BC Govn't Plan for Riverview causes Concern

Last week, Rich Coleman, the BC Minister for Housing, announced in a Vancouver Sun article ("B.C. targets homeless with Riverview Project") that he planned to turn the old psychiatric institution, Riverview, into a massive real estate development that mixed a large number of market housing with some social housing for poor and mentally ill people. Anti-poverty and mental health advocates and Coquitlam city politicians are opposed to any type of of market housing on the site (See Vancouver Sun articles - "Coquitlam 'appalled' by Riverview housing proposal," "Riverview housing plan sparks political backlash," and the CBC article - Coquitlam mayor opposes massive Riverview redevelopment".) They want the site used for social housing and for the care of those suffering from mental illness.

Ten years ago, the provincial government began shutting Riverview down as part of the process of de-institutionalizing mental health patients. The idea was that patients would receive treatment in their communities but many people who left institutions like Riverview ended up homeless, vulnerable to drug addictions and without treatment. Mental health consumers, advocates and others have been pushing the provincial government to fund more treatment for the mentally ill. Last week a group of nurses from Riverview demonstrated outside the Health Minister's office to protest deteriorating medical standards due to three years of government cutbacks. For more on Riverview and Rich Coleman's plan see the Tyee article, "Coleman's Gambit" and the following press release from the Carnegie Community Action Project:

News release
For immediate release
July 27, 2007

Riverview plans more about developer profits than housing homeless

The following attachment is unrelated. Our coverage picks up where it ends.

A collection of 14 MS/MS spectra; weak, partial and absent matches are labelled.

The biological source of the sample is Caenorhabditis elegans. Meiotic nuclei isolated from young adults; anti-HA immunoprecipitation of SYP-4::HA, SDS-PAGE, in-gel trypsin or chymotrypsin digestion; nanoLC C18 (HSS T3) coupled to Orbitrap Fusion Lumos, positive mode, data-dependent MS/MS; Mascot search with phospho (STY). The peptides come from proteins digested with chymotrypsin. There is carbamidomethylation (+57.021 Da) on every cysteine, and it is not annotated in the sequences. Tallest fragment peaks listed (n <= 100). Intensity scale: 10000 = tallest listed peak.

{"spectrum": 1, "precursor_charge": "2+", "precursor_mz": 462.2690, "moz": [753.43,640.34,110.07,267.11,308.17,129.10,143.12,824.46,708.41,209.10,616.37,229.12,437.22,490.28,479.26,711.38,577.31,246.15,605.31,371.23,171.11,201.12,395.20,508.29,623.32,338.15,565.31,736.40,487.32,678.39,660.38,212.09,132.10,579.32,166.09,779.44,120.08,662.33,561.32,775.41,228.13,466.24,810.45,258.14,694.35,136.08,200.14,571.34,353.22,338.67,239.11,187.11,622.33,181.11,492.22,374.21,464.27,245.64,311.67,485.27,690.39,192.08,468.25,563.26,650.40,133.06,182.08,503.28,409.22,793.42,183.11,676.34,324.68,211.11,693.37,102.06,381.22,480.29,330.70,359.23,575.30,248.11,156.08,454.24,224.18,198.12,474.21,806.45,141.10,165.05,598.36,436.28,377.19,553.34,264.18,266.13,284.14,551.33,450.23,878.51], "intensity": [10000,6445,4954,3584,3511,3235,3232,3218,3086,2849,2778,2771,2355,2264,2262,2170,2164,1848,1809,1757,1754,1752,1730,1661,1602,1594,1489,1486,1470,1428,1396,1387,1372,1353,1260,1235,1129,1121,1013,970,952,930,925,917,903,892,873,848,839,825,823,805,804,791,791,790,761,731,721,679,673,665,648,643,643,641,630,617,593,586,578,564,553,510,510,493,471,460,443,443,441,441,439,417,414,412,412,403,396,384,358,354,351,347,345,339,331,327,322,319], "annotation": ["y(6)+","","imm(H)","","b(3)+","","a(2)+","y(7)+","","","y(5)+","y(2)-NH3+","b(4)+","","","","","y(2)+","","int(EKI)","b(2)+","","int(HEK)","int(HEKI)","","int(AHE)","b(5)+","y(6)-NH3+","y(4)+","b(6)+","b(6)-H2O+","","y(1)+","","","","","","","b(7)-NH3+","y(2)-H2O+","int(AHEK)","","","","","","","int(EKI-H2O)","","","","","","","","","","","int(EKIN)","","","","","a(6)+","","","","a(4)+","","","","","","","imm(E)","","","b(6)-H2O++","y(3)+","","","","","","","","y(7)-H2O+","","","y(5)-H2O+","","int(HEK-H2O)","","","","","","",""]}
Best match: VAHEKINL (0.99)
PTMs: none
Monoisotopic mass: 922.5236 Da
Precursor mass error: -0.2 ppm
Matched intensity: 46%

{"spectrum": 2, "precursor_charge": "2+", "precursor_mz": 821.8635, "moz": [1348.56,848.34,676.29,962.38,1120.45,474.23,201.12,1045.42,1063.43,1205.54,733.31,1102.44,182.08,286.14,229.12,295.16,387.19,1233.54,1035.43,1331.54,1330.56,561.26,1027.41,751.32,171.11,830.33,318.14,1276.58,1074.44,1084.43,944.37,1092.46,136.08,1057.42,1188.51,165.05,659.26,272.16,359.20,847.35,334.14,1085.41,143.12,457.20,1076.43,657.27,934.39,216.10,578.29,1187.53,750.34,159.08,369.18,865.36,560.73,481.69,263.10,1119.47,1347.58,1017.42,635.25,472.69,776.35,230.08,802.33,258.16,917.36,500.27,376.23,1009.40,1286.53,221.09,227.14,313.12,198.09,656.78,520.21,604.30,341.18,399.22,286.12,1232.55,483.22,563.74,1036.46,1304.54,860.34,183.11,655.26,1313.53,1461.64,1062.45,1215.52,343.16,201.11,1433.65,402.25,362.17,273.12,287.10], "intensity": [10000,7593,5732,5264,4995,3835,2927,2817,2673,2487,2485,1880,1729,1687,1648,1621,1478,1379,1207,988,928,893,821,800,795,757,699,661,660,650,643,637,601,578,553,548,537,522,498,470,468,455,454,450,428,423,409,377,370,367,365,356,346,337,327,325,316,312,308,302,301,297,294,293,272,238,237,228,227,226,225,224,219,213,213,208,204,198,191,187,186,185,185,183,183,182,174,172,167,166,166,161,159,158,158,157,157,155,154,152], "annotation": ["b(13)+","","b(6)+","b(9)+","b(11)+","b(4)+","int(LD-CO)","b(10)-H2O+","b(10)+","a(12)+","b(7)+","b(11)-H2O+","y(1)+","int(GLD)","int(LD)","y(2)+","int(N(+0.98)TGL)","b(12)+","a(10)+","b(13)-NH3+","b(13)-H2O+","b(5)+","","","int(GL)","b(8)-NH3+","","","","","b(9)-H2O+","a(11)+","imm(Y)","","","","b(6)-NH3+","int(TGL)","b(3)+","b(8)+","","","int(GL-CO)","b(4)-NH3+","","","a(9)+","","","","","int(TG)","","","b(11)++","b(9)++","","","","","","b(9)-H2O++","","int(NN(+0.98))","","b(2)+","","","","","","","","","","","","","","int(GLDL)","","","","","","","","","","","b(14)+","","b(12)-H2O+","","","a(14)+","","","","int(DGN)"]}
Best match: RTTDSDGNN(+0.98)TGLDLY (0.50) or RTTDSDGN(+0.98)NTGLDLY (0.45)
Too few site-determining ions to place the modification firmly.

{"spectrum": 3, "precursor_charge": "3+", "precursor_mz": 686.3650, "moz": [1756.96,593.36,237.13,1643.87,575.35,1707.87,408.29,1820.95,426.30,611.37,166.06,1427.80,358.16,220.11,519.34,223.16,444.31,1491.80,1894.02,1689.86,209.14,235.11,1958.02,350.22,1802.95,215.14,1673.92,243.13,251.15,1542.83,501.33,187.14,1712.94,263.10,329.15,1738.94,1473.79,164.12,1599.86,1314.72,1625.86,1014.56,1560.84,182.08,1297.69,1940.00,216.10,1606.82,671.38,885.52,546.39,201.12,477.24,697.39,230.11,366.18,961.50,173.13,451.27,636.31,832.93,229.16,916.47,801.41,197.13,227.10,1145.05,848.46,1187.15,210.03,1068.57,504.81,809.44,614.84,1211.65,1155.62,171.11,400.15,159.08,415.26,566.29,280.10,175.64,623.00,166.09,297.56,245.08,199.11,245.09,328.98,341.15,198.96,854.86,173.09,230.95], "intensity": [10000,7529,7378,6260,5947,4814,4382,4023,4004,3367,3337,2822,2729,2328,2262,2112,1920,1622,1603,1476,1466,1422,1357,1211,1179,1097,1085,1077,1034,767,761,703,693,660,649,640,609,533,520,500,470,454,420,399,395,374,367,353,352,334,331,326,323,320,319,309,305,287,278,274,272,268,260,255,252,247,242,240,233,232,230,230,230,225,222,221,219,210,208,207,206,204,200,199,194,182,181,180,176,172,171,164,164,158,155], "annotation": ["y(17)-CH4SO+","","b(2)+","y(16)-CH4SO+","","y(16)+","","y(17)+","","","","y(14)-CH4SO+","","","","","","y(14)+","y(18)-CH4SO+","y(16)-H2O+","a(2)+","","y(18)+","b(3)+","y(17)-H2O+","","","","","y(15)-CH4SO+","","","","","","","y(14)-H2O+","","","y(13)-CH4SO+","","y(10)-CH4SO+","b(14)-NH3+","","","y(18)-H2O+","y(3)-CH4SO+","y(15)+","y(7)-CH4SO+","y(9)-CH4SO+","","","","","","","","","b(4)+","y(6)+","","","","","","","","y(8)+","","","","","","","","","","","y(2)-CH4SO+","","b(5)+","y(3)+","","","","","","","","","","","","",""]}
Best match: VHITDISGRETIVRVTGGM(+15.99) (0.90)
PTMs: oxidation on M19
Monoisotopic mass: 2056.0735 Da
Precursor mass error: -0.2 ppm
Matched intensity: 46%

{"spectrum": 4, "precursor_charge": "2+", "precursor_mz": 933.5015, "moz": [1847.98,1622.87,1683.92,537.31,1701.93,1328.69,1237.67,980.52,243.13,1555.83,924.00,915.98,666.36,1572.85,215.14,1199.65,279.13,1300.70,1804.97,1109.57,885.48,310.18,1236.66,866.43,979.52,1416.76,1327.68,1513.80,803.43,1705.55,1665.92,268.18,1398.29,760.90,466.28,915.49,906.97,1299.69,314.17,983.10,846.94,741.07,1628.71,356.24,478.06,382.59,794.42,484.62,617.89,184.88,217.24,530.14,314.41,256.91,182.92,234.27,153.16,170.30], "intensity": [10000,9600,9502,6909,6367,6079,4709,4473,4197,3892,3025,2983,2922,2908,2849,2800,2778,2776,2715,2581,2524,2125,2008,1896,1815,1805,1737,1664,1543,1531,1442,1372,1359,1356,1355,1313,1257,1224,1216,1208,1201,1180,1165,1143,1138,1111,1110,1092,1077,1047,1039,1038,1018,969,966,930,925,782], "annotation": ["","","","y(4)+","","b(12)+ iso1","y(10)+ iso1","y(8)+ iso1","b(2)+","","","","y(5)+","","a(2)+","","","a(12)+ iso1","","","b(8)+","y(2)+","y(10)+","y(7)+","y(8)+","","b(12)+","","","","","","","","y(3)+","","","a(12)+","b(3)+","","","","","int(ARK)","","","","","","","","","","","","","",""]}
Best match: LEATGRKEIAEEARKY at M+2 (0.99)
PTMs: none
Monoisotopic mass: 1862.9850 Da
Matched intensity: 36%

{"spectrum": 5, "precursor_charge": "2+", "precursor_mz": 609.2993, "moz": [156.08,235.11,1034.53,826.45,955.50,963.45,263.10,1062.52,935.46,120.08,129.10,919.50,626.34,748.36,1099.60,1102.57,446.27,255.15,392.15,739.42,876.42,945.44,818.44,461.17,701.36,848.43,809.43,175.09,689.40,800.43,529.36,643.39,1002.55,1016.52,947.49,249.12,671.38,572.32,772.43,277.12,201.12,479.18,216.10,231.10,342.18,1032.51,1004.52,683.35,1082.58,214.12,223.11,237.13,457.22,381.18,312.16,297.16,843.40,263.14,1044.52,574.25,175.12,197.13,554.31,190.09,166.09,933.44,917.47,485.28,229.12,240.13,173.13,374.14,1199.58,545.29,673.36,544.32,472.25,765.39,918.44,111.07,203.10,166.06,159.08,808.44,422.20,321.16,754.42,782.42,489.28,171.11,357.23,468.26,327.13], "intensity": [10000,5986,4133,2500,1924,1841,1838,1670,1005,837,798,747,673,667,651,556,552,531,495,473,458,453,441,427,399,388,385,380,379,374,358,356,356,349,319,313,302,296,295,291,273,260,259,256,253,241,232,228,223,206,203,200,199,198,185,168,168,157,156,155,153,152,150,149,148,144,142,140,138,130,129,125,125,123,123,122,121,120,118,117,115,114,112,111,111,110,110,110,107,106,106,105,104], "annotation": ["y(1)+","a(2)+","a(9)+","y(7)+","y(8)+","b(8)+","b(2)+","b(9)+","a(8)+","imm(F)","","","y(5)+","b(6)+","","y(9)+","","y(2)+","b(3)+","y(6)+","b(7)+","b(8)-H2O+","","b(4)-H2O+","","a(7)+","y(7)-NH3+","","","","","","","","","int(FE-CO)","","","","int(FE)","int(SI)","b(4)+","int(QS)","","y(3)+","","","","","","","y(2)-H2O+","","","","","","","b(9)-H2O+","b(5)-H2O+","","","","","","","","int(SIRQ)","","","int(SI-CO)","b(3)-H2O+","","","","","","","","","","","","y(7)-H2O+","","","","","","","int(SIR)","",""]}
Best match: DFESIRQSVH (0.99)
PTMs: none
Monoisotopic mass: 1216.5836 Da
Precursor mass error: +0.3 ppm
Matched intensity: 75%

"The provincial government's plan for a massive housing development on Riverview land in Coquitlam is more about helping developers make profits than about housing the homeless", says Jean Swanson of the Carnegie Community Action Project.

The Minister in charge of housing, Rich Coleman, a former developer, suggests that 1100 units of social housing will be among over 7000 units, mostly condos, to be built on the site. "It could take 5 or ten years or more before even one unit gets built," said Swanson. If it takes ten years for the project to open, that's 110 units per year for homeless and poor people. That might meet the need in Coquitlam, but Vancouver needs 800 units of new social housing per year according to the city."

About 2000 people in Vancouver are homeless now, according to city officials, with a possible 3000 by the time of the Olympics.

"Coleman should be using the governments $4.1 billion surplus and the $250 million he has parked in a housing endowment fund to build hundreds of units of social housing now," said Swanson.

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Contact: Jean Swanson 604 729-2380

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